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Editorial: How long will Washington have to be an armed camp?

Workers install razor wire atop fencing around the U.S. Capitol perimeter at sunset, in Washington, Monday, Jan. 18, 2021.
Workers install razor wire atop fencing around the U.S. Capitol on Monday.
(Associated Press)

In preparation for the inauguration of President-elect Joe Biden and Vice President-elect Kamala Harris, the nation’s capital has been transformed from a tourist destination into Fortress D.C.

Some 25,000 National Guard troops are on the streets, the U.S. Capitol is surrounded by high fencing topped with coils of razor wire, the grassy sweep of the National Mall and its monuments are closed to the public, and several major bridges that cross the Potomac River from Virginia into Washington are shut down. It’s as if the District of Columbia pulled up the drawbridge to shutter itself tight against invaders.

Of course, there was no choice but to fortify the city after the Jan. 6 attack on the Capitol. The pandemic and the numerous threats of violence from extremists have put the district on lockdown and turned the cherished rituals and revels of inauguration into a tense and stripped-down constitutional exercise. There will be no jumble of happy visitors, giddy over the incoming administration and good-natured about crowded Metro stops and limo-choked streets. With COVID-19 in the air, there was never going to be an Obama-sized inaugural crowd of nearly 2 million; there was never going to be a crowd at all.

It’s not just Washington. State capitols have taken extraordinary security measures after the FBI warned of potential attacks by “domestic violent extremists” on state and federal buildings. In Sacramento, the Capitol building has been surrounded by 6-foot fencing. Camouflage Humvees and trucks patrol the area. Gov. Gavin Newsom called up 1,000 National Guard troops to support the California Highway Patrol and local police in providing security. Nearby, businesses and offices boarded up their windows. The Postal Service removed mailboxes.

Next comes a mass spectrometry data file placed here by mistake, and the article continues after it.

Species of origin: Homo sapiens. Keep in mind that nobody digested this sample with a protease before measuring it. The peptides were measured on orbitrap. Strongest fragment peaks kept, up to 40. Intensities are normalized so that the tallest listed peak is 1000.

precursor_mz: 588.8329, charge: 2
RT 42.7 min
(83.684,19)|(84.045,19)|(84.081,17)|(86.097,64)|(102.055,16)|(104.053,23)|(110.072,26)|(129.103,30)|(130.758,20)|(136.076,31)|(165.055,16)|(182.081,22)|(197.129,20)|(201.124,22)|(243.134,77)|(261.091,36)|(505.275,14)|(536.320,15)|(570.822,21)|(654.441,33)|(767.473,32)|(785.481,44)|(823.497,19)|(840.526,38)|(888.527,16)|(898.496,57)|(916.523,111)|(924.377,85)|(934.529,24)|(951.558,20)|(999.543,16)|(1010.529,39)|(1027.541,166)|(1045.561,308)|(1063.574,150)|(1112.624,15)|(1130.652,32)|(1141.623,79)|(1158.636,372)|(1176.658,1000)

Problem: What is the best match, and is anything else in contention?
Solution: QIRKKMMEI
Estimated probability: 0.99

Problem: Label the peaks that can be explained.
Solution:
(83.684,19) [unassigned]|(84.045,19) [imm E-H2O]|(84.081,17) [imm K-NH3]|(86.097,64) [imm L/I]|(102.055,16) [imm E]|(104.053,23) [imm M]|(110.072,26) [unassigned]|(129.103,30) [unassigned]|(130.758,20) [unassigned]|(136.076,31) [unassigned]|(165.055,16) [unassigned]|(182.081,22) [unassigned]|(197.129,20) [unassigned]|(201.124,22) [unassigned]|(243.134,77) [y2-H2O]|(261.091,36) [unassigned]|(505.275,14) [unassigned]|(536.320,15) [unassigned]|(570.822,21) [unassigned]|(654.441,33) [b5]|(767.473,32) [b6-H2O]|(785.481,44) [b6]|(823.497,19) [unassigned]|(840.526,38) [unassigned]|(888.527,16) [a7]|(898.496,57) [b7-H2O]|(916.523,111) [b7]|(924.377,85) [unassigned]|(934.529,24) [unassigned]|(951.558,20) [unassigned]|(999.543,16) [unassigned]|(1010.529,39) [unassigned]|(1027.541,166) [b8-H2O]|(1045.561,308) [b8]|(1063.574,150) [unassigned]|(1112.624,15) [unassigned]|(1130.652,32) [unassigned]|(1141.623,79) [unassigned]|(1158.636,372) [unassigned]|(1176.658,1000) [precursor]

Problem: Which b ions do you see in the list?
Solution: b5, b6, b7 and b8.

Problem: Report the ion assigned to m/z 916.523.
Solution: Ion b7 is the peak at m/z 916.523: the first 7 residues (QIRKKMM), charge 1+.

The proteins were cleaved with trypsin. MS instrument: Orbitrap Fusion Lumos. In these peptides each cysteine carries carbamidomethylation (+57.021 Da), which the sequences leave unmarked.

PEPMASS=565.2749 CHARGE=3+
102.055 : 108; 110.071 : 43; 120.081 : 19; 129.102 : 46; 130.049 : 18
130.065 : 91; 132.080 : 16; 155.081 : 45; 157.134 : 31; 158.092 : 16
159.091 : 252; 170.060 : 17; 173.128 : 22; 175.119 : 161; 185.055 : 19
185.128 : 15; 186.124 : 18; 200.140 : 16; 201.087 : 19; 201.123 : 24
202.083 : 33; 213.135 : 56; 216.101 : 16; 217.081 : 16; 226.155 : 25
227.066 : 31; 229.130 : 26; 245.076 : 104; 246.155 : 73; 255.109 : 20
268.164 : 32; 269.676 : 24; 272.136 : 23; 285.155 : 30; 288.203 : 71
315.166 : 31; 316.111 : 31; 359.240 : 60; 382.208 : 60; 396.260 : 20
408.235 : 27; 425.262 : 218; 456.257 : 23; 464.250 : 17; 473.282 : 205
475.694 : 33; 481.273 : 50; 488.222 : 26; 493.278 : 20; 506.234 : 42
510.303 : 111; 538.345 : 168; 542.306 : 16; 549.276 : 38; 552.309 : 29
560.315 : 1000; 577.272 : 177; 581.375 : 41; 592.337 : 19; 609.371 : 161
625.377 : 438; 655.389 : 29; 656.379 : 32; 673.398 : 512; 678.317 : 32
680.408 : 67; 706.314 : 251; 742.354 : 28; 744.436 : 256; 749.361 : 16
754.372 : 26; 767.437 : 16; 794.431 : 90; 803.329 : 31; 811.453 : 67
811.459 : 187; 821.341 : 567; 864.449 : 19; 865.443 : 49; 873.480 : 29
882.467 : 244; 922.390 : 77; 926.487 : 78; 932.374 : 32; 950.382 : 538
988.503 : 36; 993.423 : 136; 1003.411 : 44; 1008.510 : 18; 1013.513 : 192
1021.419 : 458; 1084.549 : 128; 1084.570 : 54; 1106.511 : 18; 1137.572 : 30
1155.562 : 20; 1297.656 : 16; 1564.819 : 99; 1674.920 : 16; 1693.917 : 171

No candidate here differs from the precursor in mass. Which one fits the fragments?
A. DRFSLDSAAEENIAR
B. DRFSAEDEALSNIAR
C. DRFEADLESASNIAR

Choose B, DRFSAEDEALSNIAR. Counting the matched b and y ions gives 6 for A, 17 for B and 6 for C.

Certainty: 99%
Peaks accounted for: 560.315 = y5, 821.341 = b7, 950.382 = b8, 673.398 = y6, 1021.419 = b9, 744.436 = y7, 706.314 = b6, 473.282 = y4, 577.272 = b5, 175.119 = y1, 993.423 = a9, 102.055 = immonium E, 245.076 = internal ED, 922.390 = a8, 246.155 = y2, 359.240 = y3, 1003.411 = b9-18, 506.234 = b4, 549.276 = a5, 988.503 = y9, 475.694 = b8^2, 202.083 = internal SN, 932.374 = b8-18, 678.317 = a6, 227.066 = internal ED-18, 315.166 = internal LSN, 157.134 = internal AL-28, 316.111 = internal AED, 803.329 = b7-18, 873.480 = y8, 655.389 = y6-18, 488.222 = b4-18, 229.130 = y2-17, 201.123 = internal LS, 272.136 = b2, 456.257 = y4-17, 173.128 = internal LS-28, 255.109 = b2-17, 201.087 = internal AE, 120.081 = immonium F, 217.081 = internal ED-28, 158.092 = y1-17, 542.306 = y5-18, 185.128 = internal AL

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Every inauguration, even those under less bleak circumstances than this one, is marked by heightened security. And Washington has long been a blended landscape of heavily guarded government buildings and residential neighborhoods. Security ebbs and flows depending on the crisis, although the barriers have gradually accreted over time. It’s part of life in the district to see law enforcement officers, barricades here and there and motorcades roaring by.

What’s extraordinary is to have the city turn into an armed camp. It’s frightening and depressing to contemplate heavy security becoming a way of life indefinitely, keeping at arm’s length everything that makes the city a piece of history you can visit up close.

The Mall, which extends from the Lincoln Memorial to the grounds of the U.S. Capitol, is closed through Thursday due to “credible threats to visitors and park resources,” according to the alert on the National Park Service website — an unprecedented precaution. Tours at the Washington Monument are suspended through Sunday. There’s an ominous warning that the closures may be extended “if conditions persist.”

No one expects bridges or Metro stops to stay closed for long. How would people get to work? And no one expects tens of thousands of National Guard troops to occupy Washington for the foreseeable future, although no one has said when, exactly, they will leave.

How much more security will the city have to live with? Much more, and “in places where people used to be able to enter more easily,” said Brookings Institution senior fellow John Hudak. “We are in a place where more is better until we understand what less looks like.”

How awful to think you couldn’t just walk up to a memorial and gaze upon it without making a reservation and going through a background check. The amazing thing about Washington is not just its history but the accessibility of it.

Lawmakers may have no one to blame but themselves for this sad state of affairs.

“We have members of Congress who campaigned on television with rifles, openly threatening sitting members of Congress,” said William Resh, an associate professor at the USC Sol Price School of Public Policy. If they can operate without accountability, Resh asked, “why should their base feel any differently?”

Law enforcement agencies hunting down insurrectionists would, of course, help make Washington safer. But so would Republican lawmakers around the country standing up for the integrity of our elections instead of pandering to the dangerous fantasies of extremists and conspiracy theorists.

Meanwhile, officials have to work to keep the district as open and available as possible under volatile circumstances. Even if landmarks have to reopen with increased security, it’ll be better than leaving tourists to peek through fences topped with razor wire.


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